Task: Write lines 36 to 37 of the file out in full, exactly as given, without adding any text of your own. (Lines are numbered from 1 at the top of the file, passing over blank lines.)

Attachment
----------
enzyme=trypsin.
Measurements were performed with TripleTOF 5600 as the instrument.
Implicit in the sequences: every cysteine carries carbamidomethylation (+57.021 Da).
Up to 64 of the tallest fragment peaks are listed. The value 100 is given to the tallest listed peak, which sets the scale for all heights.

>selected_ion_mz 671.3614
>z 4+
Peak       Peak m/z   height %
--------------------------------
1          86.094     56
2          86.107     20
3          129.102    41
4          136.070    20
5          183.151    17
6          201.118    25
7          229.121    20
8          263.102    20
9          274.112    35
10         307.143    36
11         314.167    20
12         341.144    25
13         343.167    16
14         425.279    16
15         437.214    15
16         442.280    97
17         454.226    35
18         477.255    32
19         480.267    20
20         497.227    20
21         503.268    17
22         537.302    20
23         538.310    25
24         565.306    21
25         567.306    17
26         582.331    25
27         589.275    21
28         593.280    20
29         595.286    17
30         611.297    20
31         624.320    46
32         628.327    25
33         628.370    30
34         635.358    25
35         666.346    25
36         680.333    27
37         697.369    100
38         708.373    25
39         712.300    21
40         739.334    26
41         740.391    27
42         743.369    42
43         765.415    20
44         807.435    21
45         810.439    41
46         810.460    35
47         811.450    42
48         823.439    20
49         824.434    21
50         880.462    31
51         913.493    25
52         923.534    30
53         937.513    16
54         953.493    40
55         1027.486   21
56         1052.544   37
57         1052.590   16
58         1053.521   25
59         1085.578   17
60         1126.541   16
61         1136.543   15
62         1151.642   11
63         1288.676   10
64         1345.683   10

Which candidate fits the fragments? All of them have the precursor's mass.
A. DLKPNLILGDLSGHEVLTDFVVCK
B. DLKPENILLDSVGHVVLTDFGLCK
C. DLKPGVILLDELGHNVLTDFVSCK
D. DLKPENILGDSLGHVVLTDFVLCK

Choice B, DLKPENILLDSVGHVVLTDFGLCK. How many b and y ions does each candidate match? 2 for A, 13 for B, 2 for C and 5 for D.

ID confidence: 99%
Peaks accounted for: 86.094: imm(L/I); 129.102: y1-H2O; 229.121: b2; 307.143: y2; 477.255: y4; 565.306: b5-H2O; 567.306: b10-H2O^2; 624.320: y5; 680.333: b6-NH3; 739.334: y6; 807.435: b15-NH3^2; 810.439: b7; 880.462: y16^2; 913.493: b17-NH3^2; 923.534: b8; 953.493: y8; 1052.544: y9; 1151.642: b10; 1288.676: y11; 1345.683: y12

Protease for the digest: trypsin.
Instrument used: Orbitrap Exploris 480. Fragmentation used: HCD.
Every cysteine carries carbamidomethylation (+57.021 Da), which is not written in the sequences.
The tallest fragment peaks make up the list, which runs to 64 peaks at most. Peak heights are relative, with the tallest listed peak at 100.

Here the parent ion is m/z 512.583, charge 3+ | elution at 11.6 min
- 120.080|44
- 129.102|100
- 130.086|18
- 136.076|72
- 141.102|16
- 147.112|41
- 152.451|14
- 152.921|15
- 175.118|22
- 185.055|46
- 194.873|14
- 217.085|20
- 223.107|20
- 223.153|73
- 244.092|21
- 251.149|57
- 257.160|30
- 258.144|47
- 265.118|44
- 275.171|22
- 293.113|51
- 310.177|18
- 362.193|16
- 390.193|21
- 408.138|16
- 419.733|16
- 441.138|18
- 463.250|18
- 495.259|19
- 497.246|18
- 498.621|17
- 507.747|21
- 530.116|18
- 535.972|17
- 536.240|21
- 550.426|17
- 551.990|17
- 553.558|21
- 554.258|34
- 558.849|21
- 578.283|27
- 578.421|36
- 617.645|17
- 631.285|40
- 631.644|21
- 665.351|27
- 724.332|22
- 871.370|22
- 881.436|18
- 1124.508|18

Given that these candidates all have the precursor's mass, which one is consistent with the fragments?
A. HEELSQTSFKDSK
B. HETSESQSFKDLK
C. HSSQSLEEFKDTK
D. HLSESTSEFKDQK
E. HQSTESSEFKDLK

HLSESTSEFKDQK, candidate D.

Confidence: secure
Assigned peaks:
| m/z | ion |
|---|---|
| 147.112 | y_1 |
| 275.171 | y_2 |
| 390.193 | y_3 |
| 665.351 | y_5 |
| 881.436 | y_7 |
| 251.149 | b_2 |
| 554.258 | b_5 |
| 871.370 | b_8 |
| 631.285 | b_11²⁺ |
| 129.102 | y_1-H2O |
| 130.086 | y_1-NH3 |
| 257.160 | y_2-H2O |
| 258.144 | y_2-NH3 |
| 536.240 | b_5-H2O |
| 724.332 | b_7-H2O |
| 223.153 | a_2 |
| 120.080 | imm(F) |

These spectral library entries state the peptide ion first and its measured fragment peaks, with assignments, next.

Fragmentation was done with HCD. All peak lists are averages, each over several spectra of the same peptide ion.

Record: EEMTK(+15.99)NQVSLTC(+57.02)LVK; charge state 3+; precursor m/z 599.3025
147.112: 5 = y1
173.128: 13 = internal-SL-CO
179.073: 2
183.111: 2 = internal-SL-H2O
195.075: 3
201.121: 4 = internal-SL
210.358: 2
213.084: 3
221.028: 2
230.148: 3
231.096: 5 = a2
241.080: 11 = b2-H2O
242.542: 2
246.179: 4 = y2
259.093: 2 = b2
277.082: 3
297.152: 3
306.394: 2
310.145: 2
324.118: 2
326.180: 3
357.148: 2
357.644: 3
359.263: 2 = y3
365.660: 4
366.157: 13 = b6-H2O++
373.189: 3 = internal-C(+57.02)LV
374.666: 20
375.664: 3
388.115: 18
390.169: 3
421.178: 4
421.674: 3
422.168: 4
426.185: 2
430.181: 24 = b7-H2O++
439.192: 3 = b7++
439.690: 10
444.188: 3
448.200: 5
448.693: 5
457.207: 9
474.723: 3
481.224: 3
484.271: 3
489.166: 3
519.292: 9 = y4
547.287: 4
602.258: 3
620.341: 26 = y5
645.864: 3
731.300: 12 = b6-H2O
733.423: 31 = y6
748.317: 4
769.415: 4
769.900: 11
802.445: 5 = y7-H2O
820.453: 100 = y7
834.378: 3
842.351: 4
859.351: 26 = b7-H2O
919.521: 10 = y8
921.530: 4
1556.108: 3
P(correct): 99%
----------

28         593.280    20
29         595.286    17